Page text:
Last spring, therefore, the day before a book fair, I realized I should’ve ordered some bookmarks for my booth. Unfortunately, because the fair was the following day, even websites offering 24-hour turnaround times couldn’t help. Now, I’m also not a particularly crafty person, but I decided to try making my own, and was pleasantly surprised at the outcome. So this year, when I published Leaving the Beach, (Booktrope Editions, 2014) I decided to make bookmarks again, rather than order from a print shop or the internet. I like their homemade quality, and also think these DIY items are significantly more durable than comparably priced ones available commercially. Here’s my method.
1. Use your book cover image and any text you’d like to include on the bookmark and do your design in Word or some other word processing program. Then, figure out the ideal size of your bookmark and lay out a Word page with as many of them as you can fit. You can see three in the screenshot below, but I was actually able to include six on a standard 8”x 10″ sheet of printer paper. (Three in the top row and three below.)
2. Next, use a ruler to draw lines and cut out each bookmark individually. This is important for the next step.
3. Go to a local print shop and ask the person at the print desk to laminate the bookmarks. I asked them to lay out the individual bookmarks on plastic lamination sheets. The person recommended 7 mil. lamination (as opposed to 5 mil. or 10 mil., which would be too light or two heavy, respectively). You can also try self-lamination, although I was very happy with the service at Staples. They charged me $1.99 to laminate each sheet, and they got six bookmarks per sheet. I dropped them off in the evening and picked them up the next day. Here’s what the laminated sheets looked like when finished.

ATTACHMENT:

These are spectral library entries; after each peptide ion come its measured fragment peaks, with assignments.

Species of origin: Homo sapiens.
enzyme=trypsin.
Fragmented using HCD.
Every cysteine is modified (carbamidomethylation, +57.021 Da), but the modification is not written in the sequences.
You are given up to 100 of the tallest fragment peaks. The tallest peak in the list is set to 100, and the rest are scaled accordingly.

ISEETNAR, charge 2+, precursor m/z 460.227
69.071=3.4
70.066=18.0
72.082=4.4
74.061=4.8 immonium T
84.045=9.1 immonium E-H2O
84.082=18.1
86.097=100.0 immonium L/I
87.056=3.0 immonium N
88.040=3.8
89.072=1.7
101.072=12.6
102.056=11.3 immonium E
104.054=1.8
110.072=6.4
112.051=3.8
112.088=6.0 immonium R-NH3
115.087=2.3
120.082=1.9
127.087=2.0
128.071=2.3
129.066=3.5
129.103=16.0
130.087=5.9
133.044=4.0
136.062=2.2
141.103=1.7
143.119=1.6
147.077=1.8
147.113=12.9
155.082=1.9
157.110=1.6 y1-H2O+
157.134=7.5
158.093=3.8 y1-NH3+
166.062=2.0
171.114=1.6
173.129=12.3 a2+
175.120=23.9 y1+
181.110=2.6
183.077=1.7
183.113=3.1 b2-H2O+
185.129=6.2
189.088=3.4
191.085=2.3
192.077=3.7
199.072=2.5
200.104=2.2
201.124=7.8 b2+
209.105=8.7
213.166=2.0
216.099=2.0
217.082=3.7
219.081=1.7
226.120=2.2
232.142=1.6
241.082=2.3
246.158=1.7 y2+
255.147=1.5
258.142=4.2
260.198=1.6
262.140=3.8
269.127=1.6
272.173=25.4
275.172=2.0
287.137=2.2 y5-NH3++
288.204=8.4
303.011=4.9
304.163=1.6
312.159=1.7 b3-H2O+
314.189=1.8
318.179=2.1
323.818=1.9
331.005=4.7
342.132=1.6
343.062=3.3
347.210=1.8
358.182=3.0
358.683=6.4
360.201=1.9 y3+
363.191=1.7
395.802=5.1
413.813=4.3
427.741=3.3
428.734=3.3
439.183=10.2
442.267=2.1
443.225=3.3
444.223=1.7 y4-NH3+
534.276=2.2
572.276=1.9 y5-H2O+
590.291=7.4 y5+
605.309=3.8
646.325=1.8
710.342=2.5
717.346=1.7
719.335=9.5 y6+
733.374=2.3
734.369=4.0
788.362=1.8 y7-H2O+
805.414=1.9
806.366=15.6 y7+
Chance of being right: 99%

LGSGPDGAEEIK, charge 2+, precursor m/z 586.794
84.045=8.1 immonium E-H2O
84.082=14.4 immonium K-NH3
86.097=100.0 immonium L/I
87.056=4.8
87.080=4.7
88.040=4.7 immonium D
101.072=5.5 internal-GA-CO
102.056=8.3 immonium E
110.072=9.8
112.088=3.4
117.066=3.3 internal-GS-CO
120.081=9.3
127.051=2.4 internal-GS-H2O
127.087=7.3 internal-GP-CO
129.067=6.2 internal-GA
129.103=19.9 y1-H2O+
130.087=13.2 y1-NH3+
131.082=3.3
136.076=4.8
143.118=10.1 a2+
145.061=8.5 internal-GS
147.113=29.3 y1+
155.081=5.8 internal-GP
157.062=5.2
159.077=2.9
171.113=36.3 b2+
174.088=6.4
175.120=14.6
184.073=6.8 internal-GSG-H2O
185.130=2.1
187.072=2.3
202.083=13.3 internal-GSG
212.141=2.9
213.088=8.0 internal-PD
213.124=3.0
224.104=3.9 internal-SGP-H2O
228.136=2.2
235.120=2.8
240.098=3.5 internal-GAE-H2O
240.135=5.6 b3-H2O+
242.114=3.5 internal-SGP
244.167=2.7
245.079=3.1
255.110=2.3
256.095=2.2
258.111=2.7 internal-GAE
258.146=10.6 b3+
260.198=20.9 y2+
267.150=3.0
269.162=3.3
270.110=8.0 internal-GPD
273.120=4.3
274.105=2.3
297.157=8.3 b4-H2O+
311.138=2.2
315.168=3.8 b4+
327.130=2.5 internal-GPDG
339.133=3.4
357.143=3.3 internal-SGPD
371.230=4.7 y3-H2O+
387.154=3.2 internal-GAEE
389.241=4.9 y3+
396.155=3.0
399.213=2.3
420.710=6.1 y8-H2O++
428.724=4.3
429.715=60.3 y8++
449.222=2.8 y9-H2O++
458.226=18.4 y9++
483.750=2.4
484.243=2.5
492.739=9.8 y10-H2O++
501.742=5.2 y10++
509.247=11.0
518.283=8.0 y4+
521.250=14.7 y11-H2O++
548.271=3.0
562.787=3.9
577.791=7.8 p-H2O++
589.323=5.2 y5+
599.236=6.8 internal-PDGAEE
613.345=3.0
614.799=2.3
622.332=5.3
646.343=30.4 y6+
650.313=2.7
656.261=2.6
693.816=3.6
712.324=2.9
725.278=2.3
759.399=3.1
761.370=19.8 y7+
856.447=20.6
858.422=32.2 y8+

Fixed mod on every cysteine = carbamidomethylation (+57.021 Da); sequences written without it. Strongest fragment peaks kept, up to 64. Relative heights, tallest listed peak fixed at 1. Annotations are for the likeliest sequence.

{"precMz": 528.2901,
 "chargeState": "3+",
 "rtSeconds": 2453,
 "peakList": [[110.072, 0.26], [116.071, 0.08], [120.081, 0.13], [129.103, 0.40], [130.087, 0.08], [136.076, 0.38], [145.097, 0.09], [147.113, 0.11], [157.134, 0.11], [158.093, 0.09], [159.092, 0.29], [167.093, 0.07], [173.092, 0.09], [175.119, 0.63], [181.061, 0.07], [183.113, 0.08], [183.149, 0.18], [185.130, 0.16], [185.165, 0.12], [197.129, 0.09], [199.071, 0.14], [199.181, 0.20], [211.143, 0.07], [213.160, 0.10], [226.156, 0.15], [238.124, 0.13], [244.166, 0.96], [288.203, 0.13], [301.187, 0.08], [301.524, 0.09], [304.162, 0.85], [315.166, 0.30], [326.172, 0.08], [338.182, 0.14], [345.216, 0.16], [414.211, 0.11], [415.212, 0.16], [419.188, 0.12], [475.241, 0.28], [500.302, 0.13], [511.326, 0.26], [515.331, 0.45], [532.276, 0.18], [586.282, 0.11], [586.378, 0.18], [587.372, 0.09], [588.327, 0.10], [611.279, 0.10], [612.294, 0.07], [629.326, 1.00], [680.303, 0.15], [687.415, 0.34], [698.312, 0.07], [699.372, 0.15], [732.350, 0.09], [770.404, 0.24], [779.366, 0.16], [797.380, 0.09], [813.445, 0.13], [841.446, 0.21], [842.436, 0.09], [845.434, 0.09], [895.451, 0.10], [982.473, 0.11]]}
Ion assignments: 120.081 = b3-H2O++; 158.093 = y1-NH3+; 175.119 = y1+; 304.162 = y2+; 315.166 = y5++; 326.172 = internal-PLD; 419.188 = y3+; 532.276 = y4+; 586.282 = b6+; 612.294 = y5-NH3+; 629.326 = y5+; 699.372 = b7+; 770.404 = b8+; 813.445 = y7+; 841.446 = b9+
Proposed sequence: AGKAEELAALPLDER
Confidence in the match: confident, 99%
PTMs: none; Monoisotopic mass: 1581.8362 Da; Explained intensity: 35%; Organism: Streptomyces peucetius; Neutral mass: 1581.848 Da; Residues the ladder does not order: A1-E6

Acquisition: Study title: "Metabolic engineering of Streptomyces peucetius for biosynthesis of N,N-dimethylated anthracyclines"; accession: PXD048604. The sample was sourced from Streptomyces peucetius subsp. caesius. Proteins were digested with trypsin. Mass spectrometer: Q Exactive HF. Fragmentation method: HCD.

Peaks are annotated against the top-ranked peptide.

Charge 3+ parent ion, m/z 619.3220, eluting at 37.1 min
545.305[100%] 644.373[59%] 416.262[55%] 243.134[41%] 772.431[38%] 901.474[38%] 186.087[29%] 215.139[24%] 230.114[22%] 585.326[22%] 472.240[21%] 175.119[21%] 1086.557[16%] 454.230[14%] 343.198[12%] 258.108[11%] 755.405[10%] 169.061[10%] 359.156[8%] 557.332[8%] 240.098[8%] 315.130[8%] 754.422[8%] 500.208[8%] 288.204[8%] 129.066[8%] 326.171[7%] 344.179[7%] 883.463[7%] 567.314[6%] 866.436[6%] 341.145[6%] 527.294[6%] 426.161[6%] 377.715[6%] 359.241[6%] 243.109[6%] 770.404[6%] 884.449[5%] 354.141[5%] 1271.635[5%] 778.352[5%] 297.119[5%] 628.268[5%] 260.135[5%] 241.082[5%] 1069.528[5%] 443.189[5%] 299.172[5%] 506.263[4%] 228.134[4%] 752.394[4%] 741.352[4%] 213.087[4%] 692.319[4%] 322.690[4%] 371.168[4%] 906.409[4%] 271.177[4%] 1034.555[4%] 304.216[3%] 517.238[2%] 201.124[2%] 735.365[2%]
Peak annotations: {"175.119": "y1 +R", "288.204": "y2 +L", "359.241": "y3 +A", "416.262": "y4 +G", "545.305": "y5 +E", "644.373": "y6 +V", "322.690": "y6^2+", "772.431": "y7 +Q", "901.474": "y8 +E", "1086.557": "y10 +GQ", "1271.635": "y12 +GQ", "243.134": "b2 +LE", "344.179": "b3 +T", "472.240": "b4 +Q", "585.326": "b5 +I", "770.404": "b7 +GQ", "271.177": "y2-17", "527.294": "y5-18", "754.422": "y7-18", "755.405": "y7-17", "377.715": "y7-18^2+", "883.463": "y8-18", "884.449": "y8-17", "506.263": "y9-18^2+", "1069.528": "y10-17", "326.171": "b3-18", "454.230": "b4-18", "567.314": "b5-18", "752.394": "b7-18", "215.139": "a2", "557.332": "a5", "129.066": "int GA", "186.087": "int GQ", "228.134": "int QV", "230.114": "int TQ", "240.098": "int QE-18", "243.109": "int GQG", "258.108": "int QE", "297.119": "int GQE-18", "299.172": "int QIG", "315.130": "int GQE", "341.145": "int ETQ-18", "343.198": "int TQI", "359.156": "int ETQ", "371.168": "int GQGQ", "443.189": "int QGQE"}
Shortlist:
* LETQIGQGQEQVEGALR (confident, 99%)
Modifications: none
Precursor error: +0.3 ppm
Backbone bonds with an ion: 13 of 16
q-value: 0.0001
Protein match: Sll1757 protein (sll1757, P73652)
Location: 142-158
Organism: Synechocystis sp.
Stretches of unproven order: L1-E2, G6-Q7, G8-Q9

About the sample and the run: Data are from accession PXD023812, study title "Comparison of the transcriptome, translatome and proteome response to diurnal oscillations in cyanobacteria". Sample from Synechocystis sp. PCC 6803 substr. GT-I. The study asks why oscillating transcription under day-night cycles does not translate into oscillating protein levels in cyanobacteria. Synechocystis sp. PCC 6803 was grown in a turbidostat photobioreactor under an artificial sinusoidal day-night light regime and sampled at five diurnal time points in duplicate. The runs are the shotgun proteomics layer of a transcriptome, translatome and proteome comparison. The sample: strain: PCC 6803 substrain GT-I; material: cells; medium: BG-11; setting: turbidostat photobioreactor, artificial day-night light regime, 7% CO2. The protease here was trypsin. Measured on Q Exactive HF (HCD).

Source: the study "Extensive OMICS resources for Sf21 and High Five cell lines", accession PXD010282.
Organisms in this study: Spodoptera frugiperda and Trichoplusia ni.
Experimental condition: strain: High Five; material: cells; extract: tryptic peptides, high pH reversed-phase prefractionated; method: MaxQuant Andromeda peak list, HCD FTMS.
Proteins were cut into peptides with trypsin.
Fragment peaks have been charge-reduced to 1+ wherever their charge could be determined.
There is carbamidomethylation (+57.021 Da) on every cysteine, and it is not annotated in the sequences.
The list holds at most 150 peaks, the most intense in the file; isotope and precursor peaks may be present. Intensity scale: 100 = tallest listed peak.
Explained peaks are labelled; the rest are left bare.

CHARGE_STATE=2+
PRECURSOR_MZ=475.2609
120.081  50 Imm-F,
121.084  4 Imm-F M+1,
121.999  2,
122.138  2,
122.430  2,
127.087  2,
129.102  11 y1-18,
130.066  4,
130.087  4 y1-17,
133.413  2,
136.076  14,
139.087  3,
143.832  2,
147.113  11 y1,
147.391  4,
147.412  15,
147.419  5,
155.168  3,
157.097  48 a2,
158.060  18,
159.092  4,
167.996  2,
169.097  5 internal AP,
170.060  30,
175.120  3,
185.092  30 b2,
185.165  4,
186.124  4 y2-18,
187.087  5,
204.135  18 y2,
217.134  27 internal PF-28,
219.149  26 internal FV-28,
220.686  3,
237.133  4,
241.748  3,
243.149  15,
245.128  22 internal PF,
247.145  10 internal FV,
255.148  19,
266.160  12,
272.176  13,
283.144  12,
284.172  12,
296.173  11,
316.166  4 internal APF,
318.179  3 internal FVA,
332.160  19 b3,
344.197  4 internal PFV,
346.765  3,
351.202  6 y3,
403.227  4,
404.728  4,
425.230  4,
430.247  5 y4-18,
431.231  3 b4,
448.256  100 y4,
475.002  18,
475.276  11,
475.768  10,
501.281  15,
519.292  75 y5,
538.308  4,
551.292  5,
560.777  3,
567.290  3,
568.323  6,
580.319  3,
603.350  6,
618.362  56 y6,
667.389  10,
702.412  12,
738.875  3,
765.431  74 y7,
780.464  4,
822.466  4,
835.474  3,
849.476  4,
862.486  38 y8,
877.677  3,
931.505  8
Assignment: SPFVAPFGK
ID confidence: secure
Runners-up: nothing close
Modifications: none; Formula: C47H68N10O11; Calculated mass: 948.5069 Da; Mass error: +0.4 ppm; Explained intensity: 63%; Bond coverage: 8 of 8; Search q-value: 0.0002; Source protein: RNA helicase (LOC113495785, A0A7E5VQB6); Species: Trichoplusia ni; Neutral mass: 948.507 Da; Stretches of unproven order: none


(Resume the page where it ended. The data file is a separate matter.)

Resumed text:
4. Cut out each bookmark with a paper cutter or scissors, leaving a little bit of plastic around the edges of the paper. This is where the “homemade” part comes in, as I wasn’t able to get the lines completely straight. However, they certainly serve the purpose of marking pages and providing information about your book.
5. After each bookmark was cut out, I punched a hole in the top and tied a 13” strip of inexpensive satin ribbon through the hole and tied it in a knot. (See completed bookmark at the top left of this post.) I found packages of ribbon like the one below on sale at Joanne’s Fabric for less than a dollar a roll. As you can see, each roll contains 10 yards of 1/8 inch wide ribbon.
6. Ta-da!! Not only do you now have nice, informative, durable bookmarks to give away, but they didn’t cost a fortune, and you got them FAST!!
Best of luck! Please let me know if you try making these, and don’t hesitate to ask any questions!!